But when you see the death and destruction as I did that night,

with 270 people murdered, it's something that will remain with you forever."

 

His two sons have followed him into the police - one is an inspector in Strathclyde

and the other a detective constable in Dumfries and Galloway.

The proudest moment of his career was when he was knighted by the Queen at Buckingham Palace.

But despite being an honour, it was also an occasion tinged with great sadness.

He said: "When I received notification about the knighthood I felt quite humble. 

"Above all, I'm extremely proud of the people in this organisation and the

progress that we've made. Quiet satisfaction would be the words I would use.

 

"You get bruised as you go along in this job and the one thing that continually

pleases me is the reaction from the public.

"I got a card a few weeks ago from a man from Glasgow, which I keep at home.

"Writing personally, he said 'This is from an 87-year-old Mr Nobody.

I just want to say to you thanks for what you and your force have done'.

 

"That means so much to me. We've made mistakes and this force will continue

 to make mistakes - it happens in public life -

but when you get that kind of little note from someone who takes the time to go

and buy a card and write it in the way he did, then it makes up for the bad days.

 

"And that's the kind of thing I will remember and it re-enforces my belief that

at least we're trying to help."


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ARCHIVE: ferrisconspiracy TEAM & TC CAMPBELL INTERVIEW/EDITS MAY 06.

 

F.C.T: If we could just jump forward to Billy Love’s actual statements that he retracted to your Solicitor John Carroll, he gives an impression of the pressure he was put under with regards to the statement. Was this similar to deal that you were speaking about earlier?

 

T.C: It’s the same thing that they do to all people in these kind of situations - if they’ve got case… I mean, one time, the Serious Crime Squad was known as the Serious Fit Up Squad. If the ordinary local police or CID cannot convict somebody, or cannot get an arrest for a serious crime, they call in the Serious Crime Squad - they don’t need to call them in if they can solve the crime themselves, but if they can’t solve it, they call in the Serious Crime Squad because the Serious Crime Squad are the people who do the fitting up right, so they’ll get someone who has the weakest alibi and with previous convictions, and just plant the evidence on them.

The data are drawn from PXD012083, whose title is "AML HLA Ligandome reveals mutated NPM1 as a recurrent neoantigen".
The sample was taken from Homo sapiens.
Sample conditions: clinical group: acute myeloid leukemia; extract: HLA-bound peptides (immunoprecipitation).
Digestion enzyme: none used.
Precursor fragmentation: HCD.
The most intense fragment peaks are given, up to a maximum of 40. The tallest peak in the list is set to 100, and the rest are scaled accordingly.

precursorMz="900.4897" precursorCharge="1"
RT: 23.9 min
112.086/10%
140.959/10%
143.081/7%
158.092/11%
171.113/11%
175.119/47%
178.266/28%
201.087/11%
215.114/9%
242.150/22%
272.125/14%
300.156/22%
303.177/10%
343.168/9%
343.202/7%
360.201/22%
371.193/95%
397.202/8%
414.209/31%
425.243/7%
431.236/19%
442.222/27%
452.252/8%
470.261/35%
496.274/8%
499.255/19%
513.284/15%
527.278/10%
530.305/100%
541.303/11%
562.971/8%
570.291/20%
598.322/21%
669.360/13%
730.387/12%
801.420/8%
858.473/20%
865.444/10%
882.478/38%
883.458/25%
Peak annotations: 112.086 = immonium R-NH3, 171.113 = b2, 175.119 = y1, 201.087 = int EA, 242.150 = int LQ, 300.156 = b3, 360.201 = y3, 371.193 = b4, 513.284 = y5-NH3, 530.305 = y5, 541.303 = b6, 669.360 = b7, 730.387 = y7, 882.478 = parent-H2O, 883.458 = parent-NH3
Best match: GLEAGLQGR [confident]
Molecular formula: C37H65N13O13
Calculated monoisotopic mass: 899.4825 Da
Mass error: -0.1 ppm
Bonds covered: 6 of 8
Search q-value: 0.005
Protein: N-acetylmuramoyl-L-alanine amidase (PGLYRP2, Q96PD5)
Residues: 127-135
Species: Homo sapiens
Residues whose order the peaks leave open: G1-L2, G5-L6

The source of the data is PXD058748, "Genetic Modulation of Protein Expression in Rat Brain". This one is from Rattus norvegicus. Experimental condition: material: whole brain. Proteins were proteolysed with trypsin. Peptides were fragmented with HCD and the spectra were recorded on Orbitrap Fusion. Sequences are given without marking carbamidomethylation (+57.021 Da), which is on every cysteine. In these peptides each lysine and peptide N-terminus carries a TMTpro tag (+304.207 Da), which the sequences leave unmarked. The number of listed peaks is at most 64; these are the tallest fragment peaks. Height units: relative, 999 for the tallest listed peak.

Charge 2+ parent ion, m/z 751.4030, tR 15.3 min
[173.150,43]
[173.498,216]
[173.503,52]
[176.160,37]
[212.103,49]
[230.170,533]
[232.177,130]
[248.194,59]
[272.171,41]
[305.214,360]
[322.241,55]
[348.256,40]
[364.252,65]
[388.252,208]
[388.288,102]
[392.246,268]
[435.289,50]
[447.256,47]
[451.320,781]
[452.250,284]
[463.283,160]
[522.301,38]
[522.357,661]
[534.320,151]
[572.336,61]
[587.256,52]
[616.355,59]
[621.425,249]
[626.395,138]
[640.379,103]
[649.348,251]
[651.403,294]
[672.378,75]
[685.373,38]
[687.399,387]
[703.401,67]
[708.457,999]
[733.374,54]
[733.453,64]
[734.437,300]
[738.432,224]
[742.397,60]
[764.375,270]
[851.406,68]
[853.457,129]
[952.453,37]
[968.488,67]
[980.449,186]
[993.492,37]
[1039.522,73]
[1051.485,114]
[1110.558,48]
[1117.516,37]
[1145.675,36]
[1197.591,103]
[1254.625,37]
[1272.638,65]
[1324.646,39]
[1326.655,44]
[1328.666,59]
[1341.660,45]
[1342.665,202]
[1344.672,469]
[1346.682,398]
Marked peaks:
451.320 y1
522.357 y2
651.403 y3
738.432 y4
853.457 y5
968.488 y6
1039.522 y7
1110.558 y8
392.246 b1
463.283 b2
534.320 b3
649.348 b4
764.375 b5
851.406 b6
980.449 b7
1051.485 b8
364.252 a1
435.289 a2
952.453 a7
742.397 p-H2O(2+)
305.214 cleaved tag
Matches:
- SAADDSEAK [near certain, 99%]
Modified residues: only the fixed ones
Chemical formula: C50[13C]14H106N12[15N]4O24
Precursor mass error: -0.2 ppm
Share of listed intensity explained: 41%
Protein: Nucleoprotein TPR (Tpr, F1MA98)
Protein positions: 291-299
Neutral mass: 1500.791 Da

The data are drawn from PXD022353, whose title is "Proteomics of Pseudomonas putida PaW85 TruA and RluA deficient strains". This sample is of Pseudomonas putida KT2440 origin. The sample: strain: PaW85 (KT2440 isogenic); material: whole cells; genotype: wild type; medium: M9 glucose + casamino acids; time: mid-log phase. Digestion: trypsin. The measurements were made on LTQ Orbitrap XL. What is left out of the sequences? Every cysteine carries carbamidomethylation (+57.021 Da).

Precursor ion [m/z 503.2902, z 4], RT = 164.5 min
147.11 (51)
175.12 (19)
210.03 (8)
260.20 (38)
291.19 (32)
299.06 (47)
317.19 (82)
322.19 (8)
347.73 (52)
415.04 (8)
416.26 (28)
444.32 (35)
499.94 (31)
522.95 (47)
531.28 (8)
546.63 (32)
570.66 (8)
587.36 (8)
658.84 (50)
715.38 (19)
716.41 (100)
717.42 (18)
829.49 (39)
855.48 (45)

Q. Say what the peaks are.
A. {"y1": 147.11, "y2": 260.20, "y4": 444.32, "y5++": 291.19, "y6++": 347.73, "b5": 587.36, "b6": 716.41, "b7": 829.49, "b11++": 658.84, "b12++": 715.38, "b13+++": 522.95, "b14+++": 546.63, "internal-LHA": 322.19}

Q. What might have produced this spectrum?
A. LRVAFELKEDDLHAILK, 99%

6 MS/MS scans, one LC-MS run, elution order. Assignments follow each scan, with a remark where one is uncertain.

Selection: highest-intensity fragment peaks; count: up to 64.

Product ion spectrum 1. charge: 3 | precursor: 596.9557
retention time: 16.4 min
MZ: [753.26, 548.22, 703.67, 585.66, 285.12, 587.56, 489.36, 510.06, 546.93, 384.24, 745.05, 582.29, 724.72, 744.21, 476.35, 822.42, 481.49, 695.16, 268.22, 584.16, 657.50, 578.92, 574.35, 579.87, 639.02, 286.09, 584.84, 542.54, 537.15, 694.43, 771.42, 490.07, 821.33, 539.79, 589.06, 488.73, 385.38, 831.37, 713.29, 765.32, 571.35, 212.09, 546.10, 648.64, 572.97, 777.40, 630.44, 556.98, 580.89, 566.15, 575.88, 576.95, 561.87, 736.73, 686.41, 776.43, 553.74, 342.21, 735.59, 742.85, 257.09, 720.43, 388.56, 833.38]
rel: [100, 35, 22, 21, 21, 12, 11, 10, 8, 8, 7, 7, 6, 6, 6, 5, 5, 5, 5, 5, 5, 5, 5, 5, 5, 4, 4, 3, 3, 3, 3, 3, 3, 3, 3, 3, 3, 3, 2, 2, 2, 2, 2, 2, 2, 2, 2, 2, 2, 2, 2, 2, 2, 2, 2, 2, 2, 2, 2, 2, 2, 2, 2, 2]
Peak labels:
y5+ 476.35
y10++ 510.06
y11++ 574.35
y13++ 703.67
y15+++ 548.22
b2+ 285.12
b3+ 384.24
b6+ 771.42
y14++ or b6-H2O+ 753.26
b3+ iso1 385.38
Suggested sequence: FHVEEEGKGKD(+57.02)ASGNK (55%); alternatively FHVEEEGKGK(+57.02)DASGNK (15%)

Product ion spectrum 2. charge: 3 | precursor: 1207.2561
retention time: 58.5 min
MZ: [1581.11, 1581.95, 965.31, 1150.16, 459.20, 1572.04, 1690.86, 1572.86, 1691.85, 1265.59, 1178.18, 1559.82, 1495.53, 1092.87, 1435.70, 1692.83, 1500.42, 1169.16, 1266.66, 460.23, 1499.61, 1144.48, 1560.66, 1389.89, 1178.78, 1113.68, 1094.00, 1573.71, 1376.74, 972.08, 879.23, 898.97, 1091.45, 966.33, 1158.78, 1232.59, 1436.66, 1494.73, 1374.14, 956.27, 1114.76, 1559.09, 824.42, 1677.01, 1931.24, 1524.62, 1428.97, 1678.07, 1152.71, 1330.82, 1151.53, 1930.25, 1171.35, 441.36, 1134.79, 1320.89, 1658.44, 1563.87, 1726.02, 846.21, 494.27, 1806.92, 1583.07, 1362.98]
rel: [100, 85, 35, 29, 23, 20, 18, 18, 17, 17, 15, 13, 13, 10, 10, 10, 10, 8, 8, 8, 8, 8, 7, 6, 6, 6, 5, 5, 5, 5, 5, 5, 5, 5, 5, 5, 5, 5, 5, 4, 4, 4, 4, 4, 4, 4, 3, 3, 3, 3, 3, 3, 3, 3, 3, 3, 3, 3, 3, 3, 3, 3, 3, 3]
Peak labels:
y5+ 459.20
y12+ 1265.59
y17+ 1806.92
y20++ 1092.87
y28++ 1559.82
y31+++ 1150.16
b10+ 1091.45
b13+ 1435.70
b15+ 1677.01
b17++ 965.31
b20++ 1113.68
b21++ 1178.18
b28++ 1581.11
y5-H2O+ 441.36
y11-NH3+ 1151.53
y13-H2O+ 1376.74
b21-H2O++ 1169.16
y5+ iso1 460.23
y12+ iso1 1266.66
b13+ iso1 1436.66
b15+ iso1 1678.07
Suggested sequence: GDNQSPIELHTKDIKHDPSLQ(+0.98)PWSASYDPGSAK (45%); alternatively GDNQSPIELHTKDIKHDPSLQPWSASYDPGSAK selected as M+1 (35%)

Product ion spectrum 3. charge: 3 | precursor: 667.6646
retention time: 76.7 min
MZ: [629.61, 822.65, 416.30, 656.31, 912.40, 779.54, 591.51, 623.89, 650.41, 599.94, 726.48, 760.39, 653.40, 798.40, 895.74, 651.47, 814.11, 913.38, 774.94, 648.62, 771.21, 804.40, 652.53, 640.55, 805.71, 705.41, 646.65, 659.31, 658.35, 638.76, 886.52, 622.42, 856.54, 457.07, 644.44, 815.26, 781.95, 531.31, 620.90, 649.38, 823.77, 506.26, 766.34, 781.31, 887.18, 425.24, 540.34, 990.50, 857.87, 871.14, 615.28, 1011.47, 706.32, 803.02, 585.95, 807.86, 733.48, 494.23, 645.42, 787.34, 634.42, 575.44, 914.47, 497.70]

Right, now, in the same way, if you take somebody, if you take somebody who is trapped in a corner - he’s maybe got two children, or he’s maybe getting married or his girlfriend’s pregnant - you know, he’s got a domestic crisis. I mean, putting them in prison creates a domestic crisis - he might be going to get married, he might have two children, Christmas might be coming up and he’s going to go away for 20 years - let’s say for armed robbery or something, maybe ten years. Eh, ten years is a long time for somebody, for anybody at all, so to be taken away for ten years and locked up, and somebody comes and says to you, “Sign this paper and you walk free”, it’s you know, it’s the devil’s deal isn’t it? I mean, as the Devil says, sign here, sign the contract and you get your life back, and people go for it - they’ve got to go for it.

F.C.T: In relation to Billy Love’s statements and the police visits, to Billy, on a canvassing mission, were they were actually saying that everybody in there were asking the same questions….?

T.C: Yes. There are people…I mean, we’ve got dozens of statements that were taken into the police station - people were approaching me and telling me they were taken into the police station - the police were asking them to say that I said this, or I said that, and these charges and that charge would be dropped, and people would be out on bail. Now people in the prison themselves, in the prison, were also taken up one by one and again given same deal - their charge would be dropped, their charge would be reduced, these kind of things, and it was all to do with verbals, it was all to do with saying this one said that… it was all usually me - say that TC Campbell said this or TC Campbell said that, that incriminates me and your charge will be dropped.

F.C.T: So the background of all this, and the information that you gleaned before the trial, what was your impression Tommy, with regards to what was going on?